OAD is literally dirt cheap - a syringe and a bag of OA - but it's extremely limited in its usefulness. Of all the treatments we use, OAD is probably the most limiting.

It can only be used once, maybe twice in the winter, and it's not effective with brood, and it harms the bees if used too frequently...

Buying bees is a small fortune. They sell nucs for $200, and packages are not too far off that now...and honey sure as heck isn't selling for much.

I haven't bought bees in years....I know people who buy them every year. For them beekeeping costs a fortune.
 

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I have spent many days but not a lot of money making OAV wands and band heaters.
Years ago, I was involved with commercial fishing out of Maine with two $1.2-million-dollar trawlers that would land 30-70,000 lbs. of ground fish (back before the collapse). Recently, I was talking with my bee supplier who has well over 5000 colonies and he was lamenting the bee business. I must have made points with him when I told him my fishing story and said "you get to handle a whole lot of money but not a whole lot stays in your pocket." He looked me in the eyes like I was the first person he knew who fully understood his business. But it's one of those things that you do, because you like it! (And you don't have references to get a real job)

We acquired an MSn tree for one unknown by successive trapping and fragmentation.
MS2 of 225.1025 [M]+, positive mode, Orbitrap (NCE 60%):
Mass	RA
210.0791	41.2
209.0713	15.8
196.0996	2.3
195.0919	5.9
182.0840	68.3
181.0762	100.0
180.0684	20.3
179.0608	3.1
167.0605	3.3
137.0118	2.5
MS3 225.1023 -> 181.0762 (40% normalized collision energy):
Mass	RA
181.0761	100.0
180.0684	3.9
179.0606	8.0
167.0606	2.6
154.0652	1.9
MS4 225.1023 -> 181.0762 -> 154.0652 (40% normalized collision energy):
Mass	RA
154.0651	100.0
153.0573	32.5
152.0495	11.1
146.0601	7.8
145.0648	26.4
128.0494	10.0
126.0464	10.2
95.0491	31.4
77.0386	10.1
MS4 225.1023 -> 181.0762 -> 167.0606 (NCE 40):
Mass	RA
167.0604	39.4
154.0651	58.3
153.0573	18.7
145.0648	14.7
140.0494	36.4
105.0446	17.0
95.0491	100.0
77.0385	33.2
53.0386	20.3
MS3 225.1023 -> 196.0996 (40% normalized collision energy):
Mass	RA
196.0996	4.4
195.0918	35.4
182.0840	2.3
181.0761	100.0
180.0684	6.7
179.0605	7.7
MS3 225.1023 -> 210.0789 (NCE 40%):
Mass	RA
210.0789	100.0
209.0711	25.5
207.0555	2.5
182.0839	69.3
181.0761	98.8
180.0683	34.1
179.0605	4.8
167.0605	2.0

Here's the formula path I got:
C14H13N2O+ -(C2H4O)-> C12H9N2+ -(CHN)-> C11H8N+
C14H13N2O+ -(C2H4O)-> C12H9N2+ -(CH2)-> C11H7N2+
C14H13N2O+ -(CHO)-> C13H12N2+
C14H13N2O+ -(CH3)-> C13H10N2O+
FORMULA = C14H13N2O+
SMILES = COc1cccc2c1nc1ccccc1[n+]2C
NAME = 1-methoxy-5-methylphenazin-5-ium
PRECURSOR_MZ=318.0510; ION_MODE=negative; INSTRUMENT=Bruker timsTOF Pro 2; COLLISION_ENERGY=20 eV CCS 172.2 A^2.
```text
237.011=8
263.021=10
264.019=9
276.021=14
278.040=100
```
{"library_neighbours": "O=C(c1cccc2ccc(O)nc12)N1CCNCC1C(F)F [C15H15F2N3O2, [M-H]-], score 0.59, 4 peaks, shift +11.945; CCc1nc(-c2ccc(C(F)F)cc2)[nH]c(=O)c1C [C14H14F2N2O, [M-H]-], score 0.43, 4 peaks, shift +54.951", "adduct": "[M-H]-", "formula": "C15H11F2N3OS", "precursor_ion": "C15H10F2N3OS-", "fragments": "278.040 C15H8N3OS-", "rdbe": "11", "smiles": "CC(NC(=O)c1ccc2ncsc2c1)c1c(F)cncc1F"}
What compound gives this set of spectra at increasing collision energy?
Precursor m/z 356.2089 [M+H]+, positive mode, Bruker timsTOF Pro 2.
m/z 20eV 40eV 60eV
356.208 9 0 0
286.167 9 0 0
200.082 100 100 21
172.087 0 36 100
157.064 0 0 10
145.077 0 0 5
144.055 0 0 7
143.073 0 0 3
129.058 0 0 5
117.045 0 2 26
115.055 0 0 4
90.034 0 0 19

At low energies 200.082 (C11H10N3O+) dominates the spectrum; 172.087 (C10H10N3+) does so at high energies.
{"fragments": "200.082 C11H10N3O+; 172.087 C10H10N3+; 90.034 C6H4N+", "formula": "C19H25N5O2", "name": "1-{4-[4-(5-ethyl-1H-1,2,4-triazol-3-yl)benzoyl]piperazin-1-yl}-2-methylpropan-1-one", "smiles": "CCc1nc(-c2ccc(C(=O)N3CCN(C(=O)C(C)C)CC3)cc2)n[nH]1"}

Sports AKA Hobbies are NOT tax deductable under IRS regulations unless you are bold enough to claim that they are a "business".
I actually do claim it but primarily as a loss and to get the set off for my farm land. Of course, I realize it probably cost me a hell of lot more than I'm benefiting. The up side is that I can escape the house, wife and kids and justify my little barn club house.

Happy Thanksgiving Everyone!